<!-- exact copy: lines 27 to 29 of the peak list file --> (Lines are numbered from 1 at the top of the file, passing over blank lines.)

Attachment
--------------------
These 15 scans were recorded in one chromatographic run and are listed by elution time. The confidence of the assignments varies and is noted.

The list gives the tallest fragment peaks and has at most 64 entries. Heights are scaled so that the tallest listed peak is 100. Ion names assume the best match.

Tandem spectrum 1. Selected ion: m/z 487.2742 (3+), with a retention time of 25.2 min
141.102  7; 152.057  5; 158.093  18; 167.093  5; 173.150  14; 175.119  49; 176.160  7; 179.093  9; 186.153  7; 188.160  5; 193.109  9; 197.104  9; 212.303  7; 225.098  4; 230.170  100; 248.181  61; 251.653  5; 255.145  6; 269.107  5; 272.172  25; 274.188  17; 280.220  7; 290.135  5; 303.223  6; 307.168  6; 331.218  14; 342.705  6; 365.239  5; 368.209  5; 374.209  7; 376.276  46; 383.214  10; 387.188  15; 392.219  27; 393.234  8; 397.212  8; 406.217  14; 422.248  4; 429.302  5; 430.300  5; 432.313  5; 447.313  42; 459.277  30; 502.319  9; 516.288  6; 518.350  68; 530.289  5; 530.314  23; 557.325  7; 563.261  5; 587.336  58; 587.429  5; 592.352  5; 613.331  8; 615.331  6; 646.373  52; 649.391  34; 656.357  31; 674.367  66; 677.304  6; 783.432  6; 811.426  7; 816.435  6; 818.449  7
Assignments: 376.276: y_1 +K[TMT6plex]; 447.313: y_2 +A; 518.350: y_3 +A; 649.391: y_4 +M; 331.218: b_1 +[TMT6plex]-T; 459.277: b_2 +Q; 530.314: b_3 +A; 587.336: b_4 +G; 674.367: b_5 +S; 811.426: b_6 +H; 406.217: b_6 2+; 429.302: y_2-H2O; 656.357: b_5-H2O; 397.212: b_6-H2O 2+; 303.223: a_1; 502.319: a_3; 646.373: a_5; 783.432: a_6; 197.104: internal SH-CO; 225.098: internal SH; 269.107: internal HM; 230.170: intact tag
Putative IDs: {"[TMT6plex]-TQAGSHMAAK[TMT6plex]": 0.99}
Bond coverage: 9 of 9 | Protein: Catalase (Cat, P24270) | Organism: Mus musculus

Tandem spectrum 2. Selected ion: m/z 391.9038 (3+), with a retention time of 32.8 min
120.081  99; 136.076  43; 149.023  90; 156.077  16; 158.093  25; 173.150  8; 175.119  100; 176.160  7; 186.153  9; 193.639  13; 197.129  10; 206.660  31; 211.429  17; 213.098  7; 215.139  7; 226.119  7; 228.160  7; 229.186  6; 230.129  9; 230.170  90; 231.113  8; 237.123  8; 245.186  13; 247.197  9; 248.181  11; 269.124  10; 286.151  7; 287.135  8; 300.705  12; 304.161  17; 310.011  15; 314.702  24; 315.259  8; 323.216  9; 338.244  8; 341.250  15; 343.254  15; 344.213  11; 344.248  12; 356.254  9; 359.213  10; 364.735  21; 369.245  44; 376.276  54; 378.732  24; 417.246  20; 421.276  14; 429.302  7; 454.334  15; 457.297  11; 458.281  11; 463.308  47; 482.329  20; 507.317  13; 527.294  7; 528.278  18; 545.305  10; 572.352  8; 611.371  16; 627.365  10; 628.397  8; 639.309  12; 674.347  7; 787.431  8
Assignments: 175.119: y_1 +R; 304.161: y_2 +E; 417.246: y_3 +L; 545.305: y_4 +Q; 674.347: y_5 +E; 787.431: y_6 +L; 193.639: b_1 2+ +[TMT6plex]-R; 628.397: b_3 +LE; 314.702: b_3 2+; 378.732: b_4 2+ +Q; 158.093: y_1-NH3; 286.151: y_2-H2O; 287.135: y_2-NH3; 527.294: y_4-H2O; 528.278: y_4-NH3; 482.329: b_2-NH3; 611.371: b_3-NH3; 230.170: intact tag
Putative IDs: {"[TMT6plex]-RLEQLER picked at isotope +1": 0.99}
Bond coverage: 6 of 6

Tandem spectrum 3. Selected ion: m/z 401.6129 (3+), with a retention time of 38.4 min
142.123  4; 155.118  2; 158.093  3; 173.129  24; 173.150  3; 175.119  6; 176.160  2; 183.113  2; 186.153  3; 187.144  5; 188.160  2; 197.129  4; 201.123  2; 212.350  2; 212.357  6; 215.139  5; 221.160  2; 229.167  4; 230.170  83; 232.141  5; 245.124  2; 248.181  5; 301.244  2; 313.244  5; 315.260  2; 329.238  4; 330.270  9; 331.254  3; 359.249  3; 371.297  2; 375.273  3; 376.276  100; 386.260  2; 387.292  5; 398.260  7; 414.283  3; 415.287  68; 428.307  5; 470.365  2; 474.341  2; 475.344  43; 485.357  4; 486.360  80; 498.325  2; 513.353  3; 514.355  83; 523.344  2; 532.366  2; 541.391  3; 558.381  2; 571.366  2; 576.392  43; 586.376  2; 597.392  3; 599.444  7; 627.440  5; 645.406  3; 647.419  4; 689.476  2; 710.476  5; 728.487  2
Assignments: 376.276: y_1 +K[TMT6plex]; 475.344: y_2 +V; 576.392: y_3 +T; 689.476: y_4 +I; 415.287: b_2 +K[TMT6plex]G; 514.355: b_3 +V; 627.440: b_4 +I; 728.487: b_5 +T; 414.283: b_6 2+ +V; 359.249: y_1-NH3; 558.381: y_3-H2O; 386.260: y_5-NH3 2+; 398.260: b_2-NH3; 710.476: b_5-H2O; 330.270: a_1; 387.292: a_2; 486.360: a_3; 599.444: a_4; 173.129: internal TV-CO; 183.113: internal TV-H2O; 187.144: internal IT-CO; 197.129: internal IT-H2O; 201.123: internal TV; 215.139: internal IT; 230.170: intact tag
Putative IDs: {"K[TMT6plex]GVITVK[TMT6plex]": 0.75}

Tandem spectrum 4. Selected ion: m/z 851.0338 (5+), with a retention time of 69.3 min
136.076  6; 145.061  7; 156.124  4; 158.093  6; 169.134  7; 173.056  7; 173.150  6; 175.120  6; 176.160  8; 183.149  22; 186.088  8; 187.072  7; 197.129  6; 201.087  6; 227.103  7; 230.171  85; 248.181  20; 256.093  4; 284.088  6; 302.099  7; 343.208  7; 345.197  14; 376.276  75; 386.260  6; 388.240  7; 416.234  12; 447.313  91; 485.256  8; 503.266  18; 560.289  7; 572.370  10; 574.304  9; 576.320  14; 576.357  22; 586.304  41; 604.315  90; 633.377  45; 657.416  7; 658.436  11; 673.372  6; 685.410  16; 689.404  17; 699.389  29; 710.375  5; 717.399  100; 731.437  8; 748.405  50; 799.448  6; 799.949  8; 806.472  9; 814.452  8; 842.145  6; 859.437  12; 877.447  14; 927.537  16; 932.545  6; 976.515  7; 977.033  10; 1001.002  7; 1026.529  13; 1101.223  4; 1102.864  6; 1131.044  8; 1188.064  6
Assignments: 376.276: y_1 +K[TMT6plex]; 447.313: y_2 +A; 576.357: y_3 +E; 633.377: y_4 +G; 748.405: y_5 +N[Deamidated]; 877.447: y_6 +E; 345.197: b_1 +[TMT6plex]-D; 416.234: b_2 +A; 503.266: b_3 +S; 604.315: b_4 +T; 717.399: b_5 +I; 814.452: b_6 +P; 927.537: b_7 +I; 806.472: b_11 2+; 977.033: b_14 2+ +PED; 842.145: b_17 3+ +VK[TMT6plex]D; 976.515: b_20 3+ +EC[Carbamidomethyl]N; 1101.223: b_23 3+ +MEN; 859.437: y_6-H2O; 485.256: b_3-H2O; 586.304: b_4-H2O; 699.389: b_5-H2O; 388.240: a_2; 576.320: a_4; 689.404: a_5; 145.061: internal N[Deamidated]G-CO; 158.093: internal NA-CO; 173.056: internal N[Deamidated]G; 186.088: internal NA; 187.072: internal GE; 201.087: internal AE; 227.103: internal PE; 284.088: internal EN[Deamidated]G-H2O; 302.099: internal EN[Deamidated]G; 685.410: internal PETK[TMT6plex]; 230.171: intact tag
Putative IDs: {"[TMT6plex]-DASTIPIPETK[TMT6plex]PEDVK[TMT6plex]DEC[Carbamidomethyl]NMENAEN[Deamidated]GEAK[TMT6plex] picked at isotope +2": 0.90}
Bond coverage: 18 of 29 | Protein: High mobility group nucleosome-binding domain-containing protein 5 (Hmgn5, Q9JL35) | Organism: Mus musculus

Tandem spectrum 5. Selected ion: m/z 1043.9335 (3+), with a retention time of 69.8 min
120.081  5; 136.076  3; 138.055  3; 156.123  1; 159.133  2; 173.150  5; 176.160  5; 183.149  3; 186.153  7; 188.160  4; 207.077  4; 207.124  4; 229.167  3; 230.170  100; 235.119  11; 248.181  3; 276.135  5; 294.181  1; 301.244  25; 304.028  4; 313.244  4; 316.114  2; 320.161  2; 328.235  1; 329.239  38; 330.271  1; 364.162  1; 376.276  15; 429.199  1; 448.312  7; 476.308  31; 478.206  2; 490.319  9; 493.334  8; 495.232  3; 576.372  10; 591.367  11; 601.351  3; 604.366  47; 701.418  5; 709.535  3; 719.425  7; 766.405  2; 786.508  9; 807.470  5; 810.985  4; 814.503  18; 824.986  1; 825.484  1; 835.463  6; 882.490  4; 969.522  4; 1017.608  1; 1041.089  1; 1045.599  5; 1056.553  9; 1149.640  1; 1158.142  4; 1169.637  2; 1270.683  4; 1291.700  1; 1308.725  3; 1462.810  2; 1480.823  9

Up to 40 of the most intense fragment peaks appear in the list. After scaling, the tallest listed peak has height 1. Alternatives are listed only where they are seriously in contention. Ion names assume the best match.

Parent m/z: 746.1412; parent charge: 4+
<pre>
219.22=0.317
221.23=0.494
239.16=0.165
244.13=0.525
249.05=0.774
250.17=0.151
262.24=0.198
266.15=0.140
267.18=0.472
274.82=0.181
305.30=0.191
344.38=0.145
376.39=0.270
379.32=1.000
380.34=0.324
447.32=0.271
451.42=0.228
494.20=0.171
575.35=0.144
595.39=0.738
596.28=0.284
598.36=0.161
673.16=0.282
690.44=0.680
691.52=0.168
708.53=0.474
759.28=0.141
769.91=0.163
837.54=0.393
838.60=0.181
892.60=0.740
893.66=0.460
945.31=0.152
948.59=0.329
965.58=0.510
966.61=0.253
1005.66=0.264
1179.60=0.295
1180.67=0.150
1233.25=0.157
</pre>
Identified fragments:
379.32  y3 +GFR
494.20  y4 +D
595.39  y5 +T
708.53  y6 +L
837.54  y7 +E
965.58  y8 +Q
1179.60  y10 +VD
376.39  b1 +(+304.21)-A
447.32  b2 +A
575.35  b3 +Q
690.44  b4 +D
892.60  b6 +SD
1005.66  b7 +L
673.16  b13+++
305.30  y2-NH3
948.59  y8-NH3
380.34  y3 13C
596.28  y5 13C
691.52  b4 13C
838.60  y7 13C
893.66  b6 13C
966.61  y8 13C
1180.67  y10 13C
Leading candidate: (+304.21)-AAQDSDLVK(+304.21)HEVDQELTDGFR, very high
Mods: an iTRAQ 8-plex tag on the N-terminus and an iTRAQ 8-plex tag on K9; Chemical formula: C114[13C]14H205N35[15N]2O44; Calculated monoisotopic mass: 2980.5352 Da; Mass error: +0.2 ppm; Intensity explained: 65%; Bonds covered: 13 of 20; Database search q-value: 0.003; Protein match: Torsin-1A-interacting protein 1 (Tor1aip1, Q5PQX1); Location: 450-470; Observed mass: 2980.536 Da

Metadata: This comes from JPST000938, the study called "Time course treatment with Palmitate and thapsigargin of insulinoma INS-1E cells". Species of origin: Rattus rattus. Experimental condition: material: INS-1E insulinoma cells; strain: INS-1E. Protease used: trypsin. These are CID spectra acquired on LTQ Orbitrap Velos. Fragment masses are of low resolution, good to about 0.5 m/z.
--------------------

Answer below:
219.22=0.317
221.23=0.494
239.16=0.165